In Python/Gurobi, this model can be specified as follows.

1 2 3 4 5 6 7 8 9 10 11 12 13 14 15 16 17 18 | ```
def diet(F, N, a, b, c, d):
model = Model("modern diet")
x, y, z = {}, {}, {}
for j in F:
x[j] = model.addVar(lb=0, vtype="I", name="x[%s]" % j)
y[j] = model.addVar(vtype="B", name="y[%s]" % j)
for i in N:
z[i] = model.addVar(lb=a[i], ub=b[i], name="z[%s]" % j)
v = model.addVar(name="v")
model.update()
for i in N:
model.addConstr(quicksum(d[j][i]*x[j] for j in F) == z[i], "Nutr[%s]" % i)
model.addConstr(quicksum(c[j]*x[j] for j in F) == v, "Cost")
for j in F:
model.addConstr(y[j] <= x[j], "Eat[%s]" % j)
model.setObjective(quicksum(y[j] for j in F), GRB.MAXIMIZE)
model.__data = x, y, z, v
return model
``` |

We may use the data provided in http://www.ampl.com/EXAMPLES/MCDONALDS/diet2.dat for applying this model to a concrete instance:

1 2 3 4 5 6 7 8 9 10 11 12 13 14 15 16 17 18 19 20 21 | ```
inf = GRB.INFINITY
N, a, b = multidict({
"Cal" : [ 2000, inf ],
"Carbo" : [ 350, 375 ],
"Protein" : [ 55, inf ],
"VitA" : [ 100, inf ],
"VitC" : [ 100, inf ],
"Calc" : [ 100, inf ],
"Iron" : [ 100, inf ],
})
F, c, d = multidict({
"QPounder":[1.84, {"Cal":510, "Carbo":34, "Protein":28, "VitA":15, "VitC": 6, "Calc":30, "Iron":20}],
"McLean" :[2.19, {"Cal":370, "Carbo":35, "Protein":24, "VitA":15, "VitC": 10, "Calc":20, "Iron":20}],
"Big Mac" :[1.84, {"Cal":500, "Carbo":42, "Protein":25, "VitA": 6, "VitC": 2, "Calc":25, "Iron":20}],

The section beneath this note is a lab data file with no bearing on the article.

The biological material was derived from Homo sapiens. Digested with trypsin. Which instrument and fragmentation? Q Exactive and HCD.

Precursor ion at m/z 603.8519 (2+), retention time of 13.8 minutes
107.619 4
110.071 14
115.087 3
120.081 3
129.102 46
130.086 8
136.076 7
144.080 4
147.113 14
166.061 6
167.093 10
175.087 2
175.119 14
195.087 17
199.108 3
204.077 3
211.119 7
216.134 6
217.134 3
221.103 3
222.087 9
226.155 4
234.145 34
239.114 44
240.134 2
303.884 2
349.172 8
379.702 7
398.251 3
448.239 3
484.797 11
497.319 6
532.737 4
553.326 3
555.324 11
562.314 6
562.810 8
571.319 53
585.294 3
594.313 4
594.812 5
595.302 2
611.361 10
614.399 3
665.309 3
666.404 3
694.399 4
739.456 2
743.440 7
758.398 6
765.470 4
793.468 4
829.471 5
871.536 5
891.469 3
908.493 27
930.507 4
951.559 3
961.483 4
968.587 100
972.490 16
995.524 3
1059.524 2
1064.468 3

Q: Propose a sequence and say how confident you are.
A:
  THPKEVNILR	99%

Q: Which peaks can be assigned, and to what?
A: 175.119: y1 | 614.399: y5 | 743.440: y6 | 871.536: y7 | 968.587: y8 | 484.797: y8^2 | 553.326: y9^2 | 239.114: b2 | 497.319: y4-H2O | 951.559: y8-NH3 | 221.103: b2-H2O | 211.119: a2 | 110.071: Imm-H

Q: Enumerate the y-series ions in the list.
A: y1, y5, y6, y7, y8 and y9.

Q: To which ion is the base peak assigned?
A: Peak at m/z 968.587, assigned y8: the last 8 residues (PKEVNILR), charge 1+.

"FFilet" :[1.44, {"Cal":370, "Carbo":38, "Protein":14, "VitA": 2, "VitC": 0, "Calc":15, "Iron":10}],
"Chicken" :[2.29, {"Cal":400, "Carbo":42, "Protein":31, "VitA": 8, "VitC": 15, "Calc":15, "Iron": 8}],
"Fries" :[ .77, {"Cal":220, "Carbo":26, "Protein": 3, "VitA": 0, "VitC": 15, "Calc": 0, "Iron": 2}],
"McMuffin":[1.29, {"Cal":345, "Carbo":27, "Protein":15, "VitA": 4, "VitC": 0, "Calc":20, "Iron":15}],
"1%LFMilk":[ .60, {"Cal":110, "Carbo":12, "Protein": 9, "VitA":10, "VitC": 4, "Calc":30, "Iron": 0}],
"OrgJuice":[ .72, {"Cal": 80, "Carbo":20, "Protein": 1, "VitA": 2, "VitC":120, "Calc": 2, "Iron": 2}],
})
``` |

In this specification of data we have used a new feature of the `multidict`

function: for the same key (e.g., nutrients), we may specify more than one value, and assign it to several Python variables; for example, in line 3 we are specifying both the minimum and the maximum intake amount concerning calories; respectively, `a`